▪ Public drunkenness and mental illness aren’t sufficient reasons for officers to intervene. If the intoxicated or mentally ill person commits a crime, police can take action. But because Pierce County is short of treatment beds, the mentally ill have almost no place to get help.
▪ An officer must personally see a person commit a non-felony crime in most cases to arrest them. Even if the circumstances allow an arrest, most people accused of committing minor crimes are released from jail while awaiting their trials.
▪ The city must proceed carefully in cleaning up and disposing of homeless persons’ debris and abandoned property. “Cleanup efforts are expensive, procedurally intensive and fraught with liability,” Beck said.
To clean up dozens of homeless campsites along River Road last summer, Pierce County gave campers several notices, provided social workers to offer help finding homes and hired outside contractors to do the cleanup.
The cleanup was particularly difficult and expensive because of the presence of drug syringes and human waste. The county paid roughly $5,000 per campsite for the cleanup.
▪ The old-fashioned method of removing the homeless from communities, driving them to the edge of town with instructions not to return or providing them a bus ticket to another community, is not a viable remedy, said Beck.
“It is illegal for the city to force or coerce anyone to leave the city against their will,” he told council members.
Private groups can provide transportation tickets to the homeless if they voluntarily want to reunite with their families out of town or to journey to another town to find a job or educational opportunity.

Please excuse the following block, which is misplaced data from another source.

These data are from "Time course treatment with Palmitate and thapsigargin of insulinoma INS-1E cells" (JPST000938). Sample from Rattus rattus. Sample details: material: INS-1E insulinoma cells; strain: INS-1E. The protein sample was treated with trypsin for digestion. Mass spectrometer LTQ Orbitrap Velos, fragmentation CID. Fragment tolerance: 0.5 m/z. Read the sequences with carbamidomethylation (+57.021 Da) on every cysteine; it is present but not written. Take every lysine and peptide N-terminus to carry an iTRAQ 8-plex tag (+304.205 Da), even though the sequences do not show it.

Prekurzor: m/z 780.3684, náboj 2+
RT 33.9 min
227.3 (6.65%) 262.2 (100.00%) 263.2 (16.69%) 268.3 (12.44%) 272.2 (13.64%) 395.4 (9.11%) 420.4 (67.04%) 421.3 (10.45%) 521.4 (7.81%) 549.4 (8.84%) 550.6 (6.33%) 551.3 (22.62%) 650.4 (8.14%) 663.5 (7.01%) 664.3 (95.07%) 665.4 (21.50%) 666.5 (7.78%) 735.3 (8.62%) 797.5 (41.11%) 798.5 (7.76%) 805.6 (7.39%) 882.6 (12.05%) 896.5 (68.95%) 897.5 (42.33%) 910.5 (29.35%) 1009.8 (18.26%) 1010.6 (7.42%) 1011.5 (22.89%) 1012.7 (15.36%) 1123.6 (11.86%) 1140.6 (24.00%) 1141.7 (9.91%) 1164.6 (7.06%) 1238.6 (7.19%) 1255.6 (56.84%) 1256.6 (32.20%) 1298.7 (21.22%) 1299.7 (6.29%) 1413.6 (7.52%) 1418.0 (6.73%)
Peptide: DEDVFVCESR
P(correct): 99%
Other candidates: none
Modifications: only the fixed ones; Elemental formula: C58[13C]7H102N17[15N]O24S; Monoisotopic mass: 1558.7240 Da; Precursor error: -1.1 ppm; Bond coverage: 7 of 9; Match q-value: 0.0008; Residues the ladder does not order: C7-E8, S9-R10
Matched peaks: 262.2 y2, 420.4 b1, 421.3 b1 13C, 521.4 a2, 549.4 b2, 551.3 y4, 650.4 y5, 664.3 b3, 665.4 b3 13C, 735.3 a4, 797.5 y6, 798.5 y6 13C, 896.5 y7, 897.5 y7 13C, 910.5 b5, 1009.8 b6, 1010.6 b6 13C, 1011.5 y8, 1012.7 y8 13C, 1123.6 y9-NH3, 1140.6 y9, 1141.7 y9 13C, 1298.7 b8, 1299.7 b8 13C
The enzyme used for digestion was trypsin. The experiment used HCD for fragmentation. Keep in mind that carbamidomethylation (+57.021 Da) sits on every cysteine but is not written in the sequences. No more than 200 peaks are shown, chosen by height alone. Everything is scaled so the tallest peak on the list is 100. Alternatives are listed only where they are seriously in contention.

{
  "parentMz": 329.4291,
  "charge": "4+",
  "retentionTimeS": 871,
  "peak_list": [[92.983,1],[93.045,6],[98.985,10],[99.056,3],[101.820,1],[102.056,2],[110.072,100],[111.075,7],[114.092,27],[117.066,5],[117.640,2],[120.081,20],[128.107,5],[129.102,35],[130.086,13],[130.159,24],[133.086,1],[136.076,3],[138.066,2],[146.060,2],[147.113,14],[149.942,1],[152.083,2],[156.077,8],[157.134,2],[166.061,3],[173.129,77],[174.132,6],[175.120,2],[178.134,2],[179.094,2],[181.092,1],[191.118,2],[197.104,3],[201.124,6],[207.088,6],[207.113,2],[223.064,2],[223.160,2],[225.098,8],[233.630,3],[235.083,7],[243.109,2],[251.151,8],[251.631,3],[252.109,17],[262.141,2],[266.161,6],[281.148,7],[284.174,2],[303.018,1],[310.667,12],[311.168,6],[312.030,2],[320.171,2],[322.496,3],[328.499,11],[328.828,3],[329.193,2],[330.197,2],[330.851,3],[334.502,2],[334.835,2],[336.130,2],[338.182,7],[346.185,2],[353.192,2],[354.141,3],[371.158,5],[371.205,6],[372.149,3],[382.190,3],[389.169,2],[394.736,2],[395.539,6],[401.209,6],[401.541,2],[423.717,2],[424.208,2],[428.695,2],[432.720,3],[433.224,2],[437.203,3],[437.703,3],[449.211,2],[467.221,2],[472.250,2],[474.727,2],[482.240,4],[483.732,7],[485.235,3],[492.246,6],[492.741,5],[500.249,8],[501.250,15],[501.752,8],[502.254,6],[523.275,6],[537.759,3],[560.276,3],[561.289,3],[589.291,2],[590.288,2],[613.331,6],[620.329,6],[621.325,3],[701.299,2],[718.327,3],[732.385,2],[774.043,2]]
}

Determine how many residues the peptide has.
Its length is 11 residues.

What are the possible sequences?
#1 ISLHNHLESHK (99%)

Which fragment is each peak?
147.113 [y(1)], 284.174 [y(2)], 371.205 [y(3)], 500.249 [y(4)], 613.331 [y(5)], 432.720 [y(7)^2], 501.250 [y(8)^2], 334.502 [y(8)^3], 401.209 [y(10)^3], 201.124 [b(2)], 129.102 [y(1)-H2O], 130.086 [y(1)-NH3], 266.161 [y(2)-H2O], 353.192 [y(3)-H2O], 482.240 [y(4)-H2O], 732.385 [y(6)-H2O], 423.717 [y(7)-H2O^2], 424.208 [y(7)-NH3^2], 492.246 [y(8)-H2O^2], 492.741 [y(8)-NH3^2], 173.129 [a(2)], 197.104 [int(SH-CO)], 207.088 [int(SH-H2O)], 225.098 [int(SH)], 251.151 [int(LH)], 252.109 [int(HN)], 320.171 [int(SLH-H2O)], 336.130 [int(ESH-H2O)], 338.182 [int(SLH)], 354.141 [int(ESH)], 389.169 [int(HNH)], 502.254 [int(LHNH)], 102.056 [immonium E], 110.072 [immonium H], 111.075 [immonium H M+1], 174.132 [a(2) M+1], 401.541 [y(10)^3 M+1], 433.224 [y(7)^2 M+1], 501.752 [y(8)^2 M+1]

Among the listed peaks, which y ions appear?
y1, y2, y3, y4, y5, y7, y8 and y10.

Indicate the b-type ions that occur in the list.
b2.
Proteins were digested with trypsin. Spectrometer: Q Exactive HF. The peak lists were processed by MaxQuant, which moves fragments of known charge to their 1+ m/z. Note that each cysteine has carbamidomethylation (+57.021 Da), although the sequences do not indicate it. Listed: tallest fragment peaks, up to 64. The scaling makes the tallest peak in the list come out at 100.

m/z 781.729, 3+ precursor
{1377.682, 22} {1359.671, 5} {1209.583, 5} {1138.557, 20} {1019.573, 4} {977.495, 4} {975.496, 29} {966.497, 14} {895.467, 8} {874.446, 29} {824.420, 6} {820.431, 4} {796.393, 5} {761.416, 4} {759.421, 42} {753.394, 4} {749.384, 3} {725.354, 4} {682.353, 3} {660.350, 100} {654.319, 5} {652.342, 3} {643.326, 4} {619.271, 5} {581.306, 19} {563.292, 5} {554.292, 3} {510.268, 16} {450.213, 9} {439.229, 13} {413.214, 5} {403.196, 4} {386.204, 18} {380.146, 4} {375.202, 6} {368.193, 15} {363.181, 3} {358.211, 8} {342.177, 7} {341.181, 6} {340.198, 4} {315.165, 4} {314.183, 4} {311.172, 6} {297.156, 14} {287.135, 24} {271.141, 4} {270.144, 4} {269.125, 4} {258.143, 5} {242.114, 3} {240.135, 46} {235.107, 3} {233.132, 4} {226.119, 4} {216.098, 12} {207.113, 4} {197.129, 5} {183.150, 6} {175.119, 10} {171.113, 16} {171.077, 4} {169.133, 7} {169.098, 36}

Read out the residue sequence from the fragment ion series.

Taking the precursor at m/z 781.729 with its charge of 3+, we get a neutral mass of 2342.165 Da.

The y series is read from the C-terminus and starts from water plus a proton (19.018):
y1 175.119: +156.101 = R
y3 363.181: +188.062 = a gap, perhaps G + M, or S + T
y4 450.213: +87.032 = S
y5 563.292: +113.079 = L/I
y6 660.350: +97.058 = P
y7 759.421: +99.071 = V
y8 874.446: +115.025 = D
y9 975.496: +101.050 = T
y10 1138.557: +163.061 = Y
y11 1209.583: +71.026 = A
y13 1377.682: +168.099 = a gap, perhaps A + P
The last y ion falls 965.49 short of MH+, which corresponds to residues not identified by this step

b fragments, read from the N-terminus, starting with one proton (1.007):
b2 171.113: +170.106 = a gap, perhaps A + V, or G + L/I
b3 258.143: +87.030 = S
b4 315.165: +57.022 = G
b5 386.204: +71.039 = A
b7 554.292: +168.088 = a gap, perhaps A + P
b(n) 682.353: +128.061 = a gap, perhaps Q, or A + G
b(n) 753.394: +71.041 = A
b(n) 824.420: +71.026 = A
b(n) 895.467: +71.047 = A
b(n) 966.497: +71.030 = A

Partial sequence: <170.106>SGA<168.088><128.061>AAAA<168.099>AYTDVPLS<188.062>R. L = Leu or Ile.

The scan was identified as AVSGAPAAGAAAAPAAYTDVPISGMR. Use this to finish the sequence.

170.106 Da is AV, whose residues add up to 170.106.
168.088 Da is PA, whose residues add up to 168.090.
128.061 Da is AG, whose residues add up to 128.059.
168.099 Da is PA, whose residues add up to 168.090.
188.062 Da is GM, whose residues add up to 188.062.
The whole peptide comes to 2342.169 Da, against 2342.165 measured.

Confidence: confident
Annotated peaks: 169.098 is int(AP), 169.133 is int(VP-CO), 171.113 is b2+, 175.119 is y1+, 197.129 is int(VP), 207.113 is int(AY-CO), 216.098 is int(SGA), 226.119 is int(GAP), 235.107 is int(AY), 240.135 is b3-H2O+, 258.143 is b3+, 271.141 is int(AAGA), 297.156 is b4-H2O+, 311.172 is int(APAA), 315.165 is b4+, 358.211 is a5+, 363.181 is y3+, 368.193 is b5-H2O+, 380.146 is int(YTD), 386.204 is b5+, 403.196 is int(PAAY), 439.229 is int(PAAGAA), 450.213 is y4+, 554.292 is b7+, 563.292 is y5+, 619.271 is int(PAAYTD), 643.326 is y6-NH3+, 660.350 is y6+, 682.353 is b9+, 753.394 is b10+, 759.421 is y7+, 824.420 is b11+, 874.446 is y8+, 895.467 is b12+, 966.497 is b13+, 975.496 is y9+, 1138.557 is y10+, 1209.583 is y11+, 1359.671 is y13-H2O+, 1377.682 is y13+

Puyallup in recent months is following the example of many other cities in asking business owners to sign “trespass agreements” that allow officers to enter a business without calling the owner to remove trespassing persons.
Police Chief Bryan Jeter said the city is concentrating on getting those agreements particularly from businesses that frequently have difficulties with unruly people. Some of those businesses are owned or affiliated with large corporations, so it often takes weeks to win corporate headquarters approval, he said.
The city’s focused efforts, he said, are beginning to bear fruit with calls for contacts with homeless people falling steadily compared with last year, the chief told the council.
The Department of Justice, which began its scrutiny of the city’s procedures late last year, has yet to say whether it plans to take action against the city or give it a passing grade for constitutional compliance.
John Gillie: 253-597-8663